The sprawling homeless encampment in McPherson Square, just blocks away from the White House, will be cleared of tents and the people who live in them on Feb. 15 — two months earlier than expected, following an urgent request from the D.C. government, according to a National Park Service letter obtained by The Washington Post.
The encampment, the largest in the District, has become a persistent reminder of the affordable housing crisis hitting the nation’s capital and of the government’s ongoing efforts to remove clusters of campers from downtown parks. Following the removal of homeless residents and their belongings, the NPS letter said, the McPherson Square park will be closed off by a fence “for rehabilitation” purposes.
NPS officials posted signs around the park Monday announcing the change of date. The encampment had previously been scheduled to be cleared April 12. District policy requires a 14-day notification period before encampment sites are shut down.
Mike Litterst, an NPS spokesman, said the District’s Office of the Deputy Mayor for Health and Human Services had asked that the federal agency move up its timeline for clearing the park because of “high levels of illegal drug and other criminal activity” that “impedes social services’ outreach and endangers social services providers, mental health clinicians, unsheltered individuals and the public.”
The NPS letter, dated Jan. 27 and sent to Deputy Mayor for Health and Human Services Wayne Turnage, notes that Turnage requested on Jan. 9 that the park be cleared as soon as Feb. 1. Turnage did not immediately respond to a request for comment Monday.
The District “reports that contracted social service providers and mental health clinicians feel increasingly unsafe working at McPherson Square and are unable to provide on-site services to an encampment of this size,” reads the NPS letter, signed by Jeffrey P. Reinbold, superintendent of the National Mall and memorial parks.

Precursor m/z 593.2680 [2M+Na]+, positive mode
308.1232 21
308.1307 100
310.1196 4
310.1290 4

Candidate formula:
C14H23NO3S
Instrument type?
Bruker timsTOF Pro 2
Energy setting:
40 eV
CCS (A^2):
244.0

McPherson Square sits two blocks from the White House, in an area heavily trafficked by tourists, government officials and workers whose offices dot downtown. Its homeless encampment has grown over the past year as the city and the NPS cleared several other areas where unhoused people frequently camped, including tents outside Union Station and under the Metro overpass in NoMa. NPS officials estimate that there are more than 70 individuals living at the McPherson Square park, a number that has continued to climb over the past several months.
The rescheduling will force the homeless people staying there to relocate during hypothermia season, something D.C. and Park Service officials typically try to avoid. The agency’s letter says it “makes every effort” to schedule clearings outside the coldest months of the year, “except in cases requiring immediate action to address imminent health and safety risks.”
NPS officials said they had received an increased number of complaints about the encampment in recent months, including of trash and debris blocking public access, allegations of drug use, prostitution and harassment of passersby. Several people have died of drug overdoses in or around McPherson Square over the past six months, NPS officials said, the most recent of which happened in early January.
U.S. Park Police, which has jurisdiction over federal parks such as McPherson Square, has reported “growing criminal operations” and has identified individuals in the encampment “potentially linked with high levels of violence and illegal activity” at a nearby encampment that was torn down in December, Reinbold wrote.
The number of homeless encampments in the District increased by over 40 percent from 2020 to 2021, according to data kept by the Office of the Deputy Mayor for Health and Human Services, despite an overall decrease in the city’s homeless population over the past several years.
NPS does not oversee social services provided to homeless individuals on federal property, nor is it able to offer vouchers or other paths to housing. Instead, the federal agency partners with D.C. officials and community organizations that contract with the District to assist residents.
In Reinbold’s letter, he wrote that Turnage assured NPS that moving the clearing up by two months “will not substantially impact the ongoing efforts to move unsheltered individuals into permanent housing.”
Reinbold wrote that service providers have worked for close to four months to engage encampment residents and that Turnage’s office told NPS “that an additional month of engagement will not result in a meaningful increase in the number of individual moved into housing.”
It was not immediately clear how many McPherson Square encampment residents have been or will be offered housing by Feb. 15.